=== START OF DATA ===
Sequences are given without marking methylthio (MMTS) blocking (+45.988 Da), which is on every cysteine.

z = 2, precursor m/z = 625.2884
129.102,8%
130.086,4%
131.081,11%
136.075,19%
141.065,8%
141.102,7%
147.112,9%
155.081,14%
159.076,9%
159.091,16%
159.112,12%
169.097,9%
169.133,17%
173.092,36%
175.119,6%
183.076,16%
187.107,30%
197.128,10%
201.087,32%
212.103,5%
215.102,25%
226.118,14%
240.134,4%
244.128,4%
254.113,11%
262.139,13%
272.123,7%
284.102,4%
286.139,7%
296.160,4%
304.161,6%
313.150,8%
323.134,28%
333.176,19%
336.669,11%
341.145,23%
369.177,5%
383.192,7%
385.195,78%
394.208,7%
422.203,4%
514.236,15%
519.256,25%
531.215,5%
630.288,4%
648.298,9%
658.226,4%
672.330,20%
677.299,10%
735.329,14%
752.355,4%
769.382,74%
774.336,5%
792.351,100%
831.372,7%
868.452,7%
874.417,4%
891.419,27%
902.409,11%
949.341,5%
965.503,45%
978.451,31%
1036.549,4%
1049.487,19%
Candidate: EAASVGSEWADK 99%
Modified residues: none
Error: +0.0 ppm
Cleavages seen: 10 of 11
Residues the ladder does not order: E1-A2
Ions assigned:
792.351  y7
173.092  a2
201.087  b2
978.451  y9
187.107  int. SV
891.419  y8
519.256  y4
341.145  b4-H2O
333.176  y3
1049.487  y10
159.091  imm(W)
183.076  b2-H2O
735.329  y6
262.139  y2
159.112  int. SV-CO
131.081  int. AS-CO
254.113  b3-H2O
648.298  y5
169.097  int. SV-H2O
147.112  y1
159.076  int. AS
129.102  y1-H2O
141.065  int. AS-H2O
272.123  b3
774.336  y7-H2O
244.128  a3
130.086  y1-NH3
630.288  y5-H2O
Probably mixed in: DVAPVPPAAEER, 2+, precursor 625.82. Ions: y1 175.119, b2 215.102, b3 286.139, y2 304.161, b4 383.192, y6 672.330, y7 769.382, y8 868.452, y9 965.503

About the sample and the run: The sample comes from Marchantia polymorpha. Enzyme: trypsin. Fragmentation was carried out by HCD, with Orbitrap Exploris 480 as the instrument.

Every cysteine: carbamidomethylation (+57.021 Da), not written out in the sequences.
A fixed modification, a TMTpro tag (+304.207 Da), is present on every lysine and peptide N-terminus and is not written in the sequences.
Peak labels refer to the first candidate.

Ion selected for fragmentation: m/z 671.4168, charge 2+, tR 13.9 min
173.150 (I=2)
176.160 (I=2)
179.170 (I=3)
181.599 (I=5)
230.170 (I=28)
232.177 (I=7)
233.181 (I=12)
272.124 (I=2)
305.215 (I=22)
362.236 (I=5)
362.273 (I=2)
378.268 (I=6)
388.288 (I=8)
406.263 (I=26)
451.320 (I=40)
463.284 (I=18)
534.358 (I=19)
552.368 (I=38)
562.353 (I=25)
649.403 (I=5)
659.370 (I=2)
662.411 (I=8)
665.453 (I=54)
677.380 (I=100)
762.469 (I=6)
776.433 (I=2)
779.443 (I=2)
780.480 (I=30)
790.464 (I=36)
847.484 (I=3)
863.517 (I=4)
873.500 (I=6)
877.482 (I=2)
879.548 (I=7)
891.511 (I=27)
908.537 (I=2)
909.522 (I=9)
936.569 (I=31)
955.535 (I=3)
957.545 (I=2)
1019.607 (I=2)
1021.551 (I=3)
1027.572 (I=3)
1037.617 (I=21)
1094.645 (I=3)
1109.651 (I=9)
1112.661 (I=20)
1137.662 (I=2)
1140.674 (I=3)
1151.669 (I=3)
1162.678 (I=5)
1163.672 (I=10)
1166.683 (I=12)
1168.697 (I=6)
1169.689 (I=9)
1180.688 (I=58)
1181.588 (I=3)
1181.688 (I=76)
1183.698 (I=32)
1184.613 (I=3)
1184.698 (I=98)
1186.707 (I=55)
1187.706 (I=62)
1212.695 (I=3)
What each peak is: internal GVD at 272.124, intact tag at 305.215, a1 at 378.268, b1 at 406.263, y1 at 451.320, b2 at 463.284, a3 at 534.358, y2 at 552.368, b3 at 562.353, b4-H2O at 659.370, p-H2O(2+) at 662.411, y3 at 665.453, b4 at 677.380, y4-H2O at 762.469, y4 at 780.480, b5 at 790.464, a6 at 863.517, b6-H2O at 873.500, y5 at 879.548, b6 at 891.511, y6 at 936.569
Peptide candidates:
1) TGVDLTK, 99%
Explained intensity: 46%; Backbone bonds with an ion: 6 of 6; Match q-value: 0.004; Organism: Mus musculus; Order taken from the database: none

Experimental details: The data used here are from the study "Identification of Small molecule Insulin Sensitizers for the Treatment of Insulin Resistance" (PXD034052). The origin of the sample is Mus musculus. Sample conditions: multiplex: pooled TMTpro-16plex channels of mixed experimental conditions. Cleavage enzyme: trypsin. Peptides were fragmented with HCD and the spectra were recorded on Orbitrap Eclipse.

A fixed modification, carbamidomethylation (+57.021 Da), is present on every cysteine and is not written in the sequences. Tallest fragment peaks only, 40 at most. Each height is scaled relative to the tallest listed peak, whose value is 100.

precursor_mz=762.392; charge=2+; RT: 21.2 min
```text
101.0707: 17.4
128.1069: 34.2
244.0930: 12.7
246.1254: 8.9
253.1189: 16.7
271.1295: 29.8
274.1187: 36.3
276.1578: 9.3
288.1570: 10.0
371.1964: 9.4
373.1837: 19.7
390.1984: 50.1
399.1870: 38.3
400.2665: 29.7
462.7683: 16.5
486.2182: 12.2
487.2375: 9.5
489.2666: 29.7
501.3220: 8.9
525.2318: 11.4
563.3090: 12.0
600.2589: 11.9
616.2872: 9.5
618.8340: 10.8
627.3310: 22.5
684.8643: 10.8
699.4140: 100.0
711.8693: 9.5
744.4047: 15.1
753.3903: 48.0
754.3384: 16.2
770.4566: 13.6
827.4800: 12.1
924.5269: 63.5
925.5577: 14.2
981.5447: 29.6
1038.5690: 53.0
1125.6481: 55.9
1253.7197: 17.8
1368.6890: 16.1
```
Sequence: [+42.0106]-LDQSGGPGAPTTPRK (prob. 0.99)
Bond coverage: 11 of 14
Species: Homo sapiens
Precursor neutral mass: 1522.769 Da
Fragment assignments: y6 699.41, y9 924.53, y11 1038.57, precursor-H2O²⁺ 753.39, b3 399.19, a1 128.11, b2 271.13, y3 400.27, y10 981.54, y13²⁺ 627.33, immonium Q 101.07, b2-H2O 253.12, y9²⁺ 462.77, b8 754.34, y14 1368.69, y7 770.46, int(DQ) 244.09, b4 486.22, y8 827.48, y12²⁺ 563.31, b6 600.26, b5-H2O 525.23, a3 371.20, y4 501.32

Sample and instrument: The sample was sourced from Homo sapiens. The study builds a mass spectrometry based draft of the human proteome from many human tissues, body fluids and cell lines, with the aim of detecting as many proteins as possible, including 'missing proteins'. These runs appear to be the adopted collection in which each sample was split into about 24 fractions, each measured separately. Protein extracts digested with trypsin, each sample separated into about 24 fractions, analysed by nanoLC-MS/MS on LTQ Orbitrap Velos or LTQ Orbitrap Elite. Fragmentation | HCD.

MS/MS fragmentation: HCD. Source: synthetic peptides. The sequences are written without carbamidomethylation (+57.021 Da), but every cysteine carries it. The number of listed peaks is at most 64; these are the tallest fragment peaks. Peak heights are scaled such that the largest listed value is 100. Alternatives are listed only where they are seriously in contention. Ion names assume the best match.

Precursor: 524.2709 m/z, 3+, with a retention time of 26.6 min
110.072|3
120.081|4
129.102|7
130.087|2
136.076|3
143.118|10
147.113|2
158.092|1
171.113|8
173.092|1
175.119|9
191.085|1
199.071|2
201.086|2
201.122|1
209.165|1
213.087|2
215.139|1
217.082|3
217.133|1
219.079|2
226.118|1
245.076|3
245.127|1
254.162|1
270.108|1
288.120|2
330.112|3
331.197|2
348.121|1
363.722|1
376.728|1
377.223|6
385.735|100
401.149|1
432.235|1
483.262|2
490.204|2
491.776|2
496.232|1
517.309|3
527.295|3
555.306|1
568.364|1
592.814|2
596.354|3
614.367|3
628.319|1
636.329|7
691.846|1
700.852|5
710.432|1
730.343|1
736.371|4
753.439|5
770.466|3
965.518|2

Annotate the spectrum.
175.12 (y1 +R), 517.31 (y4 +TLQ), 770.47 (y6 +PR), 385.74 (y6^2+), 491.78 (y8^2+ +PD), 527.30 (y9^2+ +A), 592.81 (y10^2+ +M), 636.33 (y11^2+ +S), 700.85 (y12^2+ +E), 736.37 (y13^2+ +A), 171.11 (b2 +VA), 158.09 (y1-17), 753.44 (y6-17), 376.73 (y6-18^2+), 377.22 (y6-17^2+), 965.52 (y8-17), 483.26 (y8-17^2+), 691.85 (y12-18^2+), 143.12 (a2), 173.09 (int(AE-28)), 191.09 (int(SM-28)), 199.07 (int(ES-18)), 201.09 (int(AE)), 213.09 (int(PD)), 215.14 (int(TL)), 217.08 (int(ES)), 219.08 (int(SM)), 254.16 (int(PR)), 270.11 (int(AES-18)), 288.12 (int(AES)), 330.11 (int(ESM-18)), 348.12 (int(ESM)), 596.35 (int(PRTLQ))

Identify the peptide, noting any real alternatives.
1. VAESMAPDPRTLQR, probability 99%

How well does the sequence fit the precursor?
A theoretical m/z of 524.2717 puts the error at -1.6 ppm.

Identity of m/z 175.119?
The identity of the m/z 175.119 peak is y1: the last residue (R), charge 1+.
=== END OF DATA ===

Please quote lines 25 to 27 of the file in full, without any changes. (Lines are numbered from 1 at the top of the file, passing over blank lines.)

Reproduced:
240.134,4%
244.128,4%
254.113,11%